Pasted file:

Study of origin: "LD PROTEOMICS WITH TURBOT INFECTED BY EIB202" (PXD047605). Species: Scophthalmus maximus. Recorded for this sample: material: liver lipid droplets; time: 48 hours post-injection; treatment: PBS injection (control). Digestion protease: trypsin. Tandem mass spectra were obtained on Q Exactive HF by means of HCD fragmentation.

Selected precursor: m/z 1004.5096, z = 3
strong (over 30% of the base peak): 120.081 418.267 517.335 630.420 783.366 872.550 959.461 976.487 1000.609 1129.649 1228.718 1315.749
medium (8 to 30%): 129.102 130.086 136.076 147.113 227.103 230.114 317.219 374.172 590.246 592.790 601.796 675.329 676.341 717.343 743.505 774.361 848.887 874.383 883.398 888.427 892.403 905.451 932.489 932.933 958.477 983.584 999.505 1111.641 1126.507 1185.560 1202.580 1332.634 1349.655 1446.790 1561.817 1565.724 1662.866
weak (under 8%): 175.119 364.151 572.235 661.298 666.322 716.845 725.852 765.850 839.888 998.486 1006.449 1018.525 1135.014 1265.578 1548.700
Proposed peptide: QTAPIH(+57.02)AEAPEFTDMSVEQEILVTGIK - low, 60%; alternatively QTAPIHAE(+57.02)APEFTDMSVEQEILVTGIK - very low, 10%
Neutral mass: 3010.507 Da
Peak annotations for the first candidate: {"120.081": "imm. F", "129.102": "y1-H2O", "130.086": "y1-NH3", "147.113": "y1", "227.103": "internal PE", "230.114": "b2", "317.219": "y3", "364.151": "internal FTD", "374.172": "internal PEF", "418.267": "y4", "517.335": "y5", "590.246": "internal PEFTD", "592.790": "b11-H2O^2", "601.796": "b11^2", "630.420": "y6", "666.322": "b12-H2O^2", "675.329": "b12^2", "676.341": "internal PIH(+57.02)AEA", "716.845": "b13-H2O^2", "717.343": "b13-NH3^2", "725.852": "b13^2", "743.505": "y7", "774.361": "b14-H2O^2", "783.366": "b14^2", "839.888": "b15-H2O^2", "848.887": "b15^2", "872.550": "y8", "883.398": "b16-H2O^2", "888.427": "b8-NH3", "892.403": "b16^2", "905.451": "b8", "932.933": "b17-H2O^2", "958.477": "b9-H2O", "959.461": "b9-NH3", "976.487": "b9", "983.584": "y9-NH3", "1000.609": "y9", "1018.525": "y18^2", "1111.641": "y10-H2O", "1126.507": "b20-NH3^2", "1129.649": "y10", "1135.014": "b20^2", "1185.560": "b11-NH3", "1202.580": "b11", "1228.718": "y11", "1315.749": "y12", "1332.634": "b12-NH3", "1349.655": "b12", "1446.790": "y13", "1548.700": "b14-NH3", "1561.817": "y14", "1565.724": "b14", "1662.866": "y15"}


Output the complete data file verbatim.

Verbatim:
Study of origin: "LD PROTEOMICS WITH TURBOT INFECTED BY EIB202" (PXD047605). Species: Scophthalmus maximus. Recorded for this sample: material: liver lipid droplets; time: 48 hours post-injection; treatment: PBS injection (control). Digestion protease: trypsin. Tandem mass spectra were obtained on Q Exactive HF by means of HCD fragmentation.

Selected precursor: m/z 1004.5096, z = 3
strong (over 30% of the base peak): 120.081 418.267 517.335 630.420 783.366 872.550 959.461 976.487 1000.609 1129.649 1228.718 1315.749
medium (8 to 30%): 129.102 130.086 136.076 147.113 227.103 230.114 317.219 374.172 590.246 592.790 601.796 675.329 676.341 717.343 743.505 774.361 848.887 874.383 883.398 888.427 892.403 905.451 932.489 932.933 958.477 983.584 999.505 1111.641 1126.507 1185.560 1202.580 1332.634 1349.655 1446.790 1561.817 1565.724 1662.866
weak (under 8%): 175.119 364.151 572.235 661.298 666.322 716.845 725.852 765.850 839.888 998.486 1006.449 1018.525 1135.014 1265.578 1548.700
Proposed peptide: QTAPIH(+57.02)AEAPEFTDMSVEQEILVTGIK - low, 60%; alternatively QTAPIHAE(+57.02)APEFTDMSVEQEILVTGIK - very low, 10%
Neutral mass: 3010.507 Da
Peak annotations for the first candidate: {"120.081": "imm. F", "129.102": "y1-H2O", "130.086": "y1-NH3", "147.113": "y1", "227.103": "internal PE", "230.114": "b2", "317.219": "y3", "364.151": "internal FTD", "374.172": "internal PEF", "418.267": "y4", "517.335": "y5", "590.246": "internal PEFTD", "592.790": "b11-H2O^2", "601.796": "b11^2", "630.420": "y6", "666.322": "b12-H2O^2", "675.329": "b12^2", "676.341": "internal PIH(+57.02)AEA", "716.845": "b13-H2O^2", "717.343": "b13-NH3^2", "725.852": "b13^2", "743.505": "y7", "774.361": "b14-H2O^2", "783.366": "b14^2", "839.888": "b15-H2O^2", "848.887": "b15^2", "872.550": "y8", "883.398": "b16-H2O^2", "888.427": "b8-NH3", "892.403": "b16^2", "905.451": "b8", "932.933": "b17-H2O^2", "958.477": "b9-H2O", "959.461": "b9-NH3", "976.487": "b9", "983.584": "y9-NH3", "1000.609": "y9", "1018.525": "y18^2", "1111.641": "y10-H2O", "1126.507": "b20-NH3^2", "1129.649": "y10", "1135.014": "b20^2", "1185.560": "b11-NH3", "1202.580": "b11", "1228.718": "y11", "1315.749": "y12", "1332.634": "b12-NH3", "1349.655": "b12", "1446.790": "y13", "1548.700": "b14-NH3", "1561.817": "y14", "1565.724": "b14", "1662.866": "y15"}